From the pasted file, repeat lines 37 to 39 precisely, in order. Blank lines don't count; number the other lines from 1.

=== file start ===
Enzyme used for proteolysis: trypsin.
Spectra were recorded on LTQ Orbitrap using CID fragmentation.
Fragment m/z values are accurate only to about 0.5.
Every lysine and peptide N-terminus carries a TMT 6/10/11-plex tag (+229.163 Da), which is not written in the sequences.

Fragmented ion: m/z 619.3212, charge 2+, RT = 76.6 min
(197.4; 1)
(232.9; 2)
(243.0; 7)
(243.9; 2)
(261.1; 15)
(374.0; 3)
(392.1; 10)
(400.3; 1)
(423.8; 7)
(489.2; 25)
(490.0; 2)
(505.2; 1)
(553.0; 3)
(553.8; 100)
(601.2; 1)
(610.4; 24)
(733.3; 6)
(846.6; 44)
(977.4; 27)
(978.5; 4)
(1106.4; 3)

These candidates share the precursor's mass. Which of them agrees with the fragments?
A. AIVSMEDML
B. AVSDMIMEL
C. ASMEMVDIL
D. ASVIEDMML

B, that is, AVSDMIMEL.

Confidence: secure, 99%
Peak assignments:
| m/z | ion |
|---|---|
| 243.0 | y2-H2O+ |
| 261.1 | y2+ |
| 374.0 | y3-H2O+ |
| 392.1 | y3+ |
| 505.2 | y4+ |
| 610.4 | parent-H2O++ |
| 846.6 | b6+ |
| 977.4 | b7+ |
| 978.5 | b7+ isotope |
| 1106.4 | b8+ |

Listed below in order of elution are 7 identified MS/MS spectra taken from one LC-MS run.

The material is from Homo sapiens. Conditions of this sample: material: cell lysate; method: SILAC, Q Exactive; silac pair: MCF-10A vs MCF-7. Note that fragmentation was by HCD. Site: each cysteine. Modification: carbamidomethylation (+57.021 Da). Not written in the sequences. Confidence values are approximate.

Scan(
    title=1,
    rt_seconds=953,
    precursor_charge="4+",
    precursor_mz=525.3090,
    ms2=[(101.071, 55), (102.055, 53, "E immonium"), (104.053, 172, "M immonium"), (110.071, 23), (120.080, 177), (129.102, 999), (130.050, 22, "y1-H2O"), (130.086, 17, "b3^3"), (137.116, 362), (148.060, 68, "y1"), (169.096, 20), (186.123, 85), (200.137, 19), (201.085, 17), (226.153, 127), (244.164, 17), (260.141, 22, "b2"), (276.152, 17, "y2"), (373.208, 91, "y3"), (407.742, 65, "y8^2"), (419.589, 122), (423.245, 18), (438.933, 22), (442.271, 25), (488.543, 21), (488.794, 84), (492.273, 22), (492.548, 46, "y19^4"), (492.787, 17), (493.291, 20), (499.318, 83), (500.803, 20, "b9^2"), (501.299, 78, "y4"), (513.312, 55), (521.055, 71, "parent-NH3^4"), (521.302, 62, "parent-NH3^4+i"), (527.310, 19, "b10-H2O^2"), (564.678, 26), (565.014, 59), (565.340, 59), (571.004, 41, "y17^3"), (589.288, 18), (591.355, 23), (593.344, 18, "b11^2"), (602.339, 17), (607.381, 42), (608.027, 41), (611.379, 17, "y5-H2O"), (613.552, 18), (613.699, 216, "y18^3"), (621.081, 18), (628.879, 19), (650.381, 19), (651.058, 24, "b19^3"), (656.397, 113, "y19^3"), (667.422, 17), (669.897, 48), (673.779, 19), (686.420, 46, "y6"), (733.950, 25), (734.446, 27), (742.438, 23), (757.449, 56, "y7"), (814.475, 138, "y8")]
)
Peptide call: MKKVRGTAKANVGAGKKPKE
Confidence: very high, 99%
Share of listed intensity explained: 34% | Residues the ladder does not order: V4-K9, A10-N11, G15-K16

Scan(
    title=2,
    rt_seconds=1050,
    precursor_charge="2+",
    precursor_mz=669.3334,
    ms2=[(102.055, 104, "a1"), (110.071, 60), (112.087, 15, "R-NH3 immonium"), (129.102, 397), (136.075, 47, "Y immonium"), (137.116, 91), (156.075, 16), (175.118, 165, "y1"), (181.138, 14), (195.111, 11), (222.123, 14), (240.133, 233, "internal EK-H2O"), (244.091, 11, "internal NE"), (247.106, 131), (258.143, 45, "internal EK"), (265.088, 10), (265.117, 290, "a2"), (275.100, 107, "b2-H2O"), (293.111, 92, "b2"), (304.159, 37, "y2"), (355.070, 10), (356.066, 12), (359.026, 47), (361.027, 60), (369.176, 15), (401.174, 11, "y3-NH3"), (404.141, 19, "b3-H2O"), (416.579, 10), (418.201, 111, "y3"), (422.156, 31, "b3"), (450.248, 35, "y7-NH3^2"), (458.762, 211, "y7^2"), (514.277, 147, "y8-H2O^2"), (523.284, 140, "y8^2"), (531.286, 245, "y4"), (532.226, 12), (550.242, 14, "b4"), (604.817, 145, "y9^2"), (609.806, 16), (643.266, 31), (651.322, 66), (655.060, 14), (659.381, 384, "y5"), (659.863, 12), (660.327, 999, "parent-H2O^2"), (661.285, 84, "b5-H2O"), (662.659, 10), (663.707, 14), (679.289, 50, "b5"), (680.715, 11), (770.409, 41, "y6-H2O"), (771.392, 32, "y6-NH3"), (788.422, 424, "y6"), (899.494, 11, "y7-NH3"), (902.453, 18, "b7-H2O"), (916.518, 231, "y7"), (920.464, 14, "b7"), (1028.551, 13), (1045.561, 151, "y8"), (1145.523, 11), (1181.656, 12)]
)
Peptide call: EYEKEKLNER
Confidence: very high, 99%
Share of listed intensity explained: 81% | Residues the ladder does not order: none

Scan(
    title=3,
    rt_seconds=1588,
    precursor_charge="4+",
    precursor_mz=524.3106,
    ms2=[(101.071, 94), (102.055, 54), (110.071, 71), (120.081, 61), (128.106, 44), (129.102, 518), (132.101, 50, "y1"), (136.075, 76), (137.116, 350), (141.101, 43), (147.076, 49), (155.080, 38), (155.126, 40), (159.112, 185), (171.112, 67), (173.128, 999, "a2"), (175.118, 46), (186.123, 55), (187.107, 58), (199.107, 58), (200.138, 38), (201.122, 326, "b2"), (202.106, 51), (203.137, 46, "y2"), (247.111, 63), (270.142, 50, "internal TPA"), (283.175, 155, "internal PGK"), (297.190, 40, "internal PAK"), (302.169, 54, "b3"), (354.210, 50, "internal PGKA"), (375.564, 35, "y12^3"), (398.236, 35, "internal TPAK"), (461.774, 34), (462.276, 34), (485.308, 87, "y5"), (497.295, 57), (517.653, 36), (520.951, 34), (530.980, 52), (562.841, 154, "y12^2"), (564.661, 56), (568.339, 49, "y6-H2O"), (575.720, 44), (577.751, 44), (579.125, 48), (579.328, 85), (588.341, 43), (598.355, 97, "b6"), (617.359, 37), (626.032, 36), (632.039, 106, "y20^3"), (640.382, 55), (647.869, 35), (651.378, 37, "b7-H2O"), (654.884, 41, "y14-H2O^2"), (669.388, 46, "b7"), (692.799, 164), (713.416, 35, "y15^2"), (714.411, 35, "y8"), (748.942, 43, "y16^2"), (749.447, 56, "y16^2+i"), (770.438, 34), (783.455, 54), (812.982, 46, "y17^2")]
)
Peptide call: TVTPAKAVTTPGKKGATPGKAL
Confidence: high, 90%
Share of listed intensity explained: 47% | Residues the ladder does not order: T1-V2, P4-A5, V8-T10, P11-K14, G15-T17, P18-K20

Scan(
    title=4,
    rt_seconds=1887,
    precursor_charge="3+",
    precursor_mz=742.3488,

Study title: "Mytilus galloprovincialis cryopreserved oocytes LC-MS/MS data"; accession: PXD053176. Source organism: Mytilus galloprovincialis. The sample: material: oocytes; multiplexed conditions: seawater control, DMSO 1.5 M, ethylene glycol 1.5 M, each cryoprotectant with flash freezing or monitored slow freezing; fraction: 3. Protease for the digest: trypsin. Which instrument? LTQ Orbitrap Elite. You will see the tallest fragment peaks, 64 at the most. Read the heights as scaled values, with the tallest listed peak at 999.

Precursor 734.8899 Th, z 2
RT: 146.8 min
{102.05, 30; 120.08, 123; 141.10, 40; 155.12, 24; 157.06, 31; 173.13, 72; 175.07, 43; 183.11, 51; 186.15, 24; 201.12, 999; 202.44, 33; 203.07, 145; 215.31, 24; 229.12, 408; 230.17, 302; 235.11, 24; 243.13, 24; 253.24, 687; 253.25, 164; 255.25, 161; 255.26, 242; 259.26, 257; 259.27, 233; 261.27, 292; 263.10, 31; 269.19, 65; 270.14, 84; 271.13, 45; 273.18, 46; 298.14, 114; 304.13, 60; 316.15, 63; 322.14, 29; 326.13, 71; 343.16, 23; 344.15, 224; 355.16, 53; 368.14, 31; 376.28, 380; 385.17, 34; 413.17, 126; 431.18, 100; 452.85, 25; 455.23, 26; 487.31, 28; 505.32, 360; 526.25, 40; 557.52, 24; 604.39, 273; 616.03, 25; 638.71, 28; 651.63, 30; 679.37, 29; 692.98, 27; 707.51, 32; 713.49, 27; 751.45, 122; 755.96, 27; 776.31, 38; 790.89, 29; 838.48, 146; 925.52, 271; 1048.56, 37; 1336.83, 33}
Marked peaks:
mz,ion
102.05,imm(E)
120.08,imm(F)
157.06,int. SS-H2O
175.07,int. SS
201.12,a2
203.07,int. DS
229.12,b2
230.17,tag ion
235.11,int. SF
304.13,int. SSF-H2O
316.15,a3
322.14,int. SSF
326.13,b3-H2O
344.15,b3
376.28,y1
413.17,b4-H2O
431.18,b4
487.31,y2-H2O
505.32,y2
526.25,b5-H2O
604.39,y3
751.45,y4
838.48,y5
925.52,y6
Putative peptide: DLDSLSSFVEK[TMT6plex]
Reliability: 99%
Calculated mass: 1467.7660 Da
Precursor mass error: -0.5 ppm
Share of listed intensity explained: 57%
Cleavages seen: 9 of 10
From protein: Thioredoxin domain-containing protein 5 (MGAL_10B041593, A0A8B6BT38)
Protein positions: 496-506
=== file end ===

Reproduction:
| 243.0 | y2-H2O+ |
| 261.1 | y2+ |
| 374.0 | y3-H2O+ |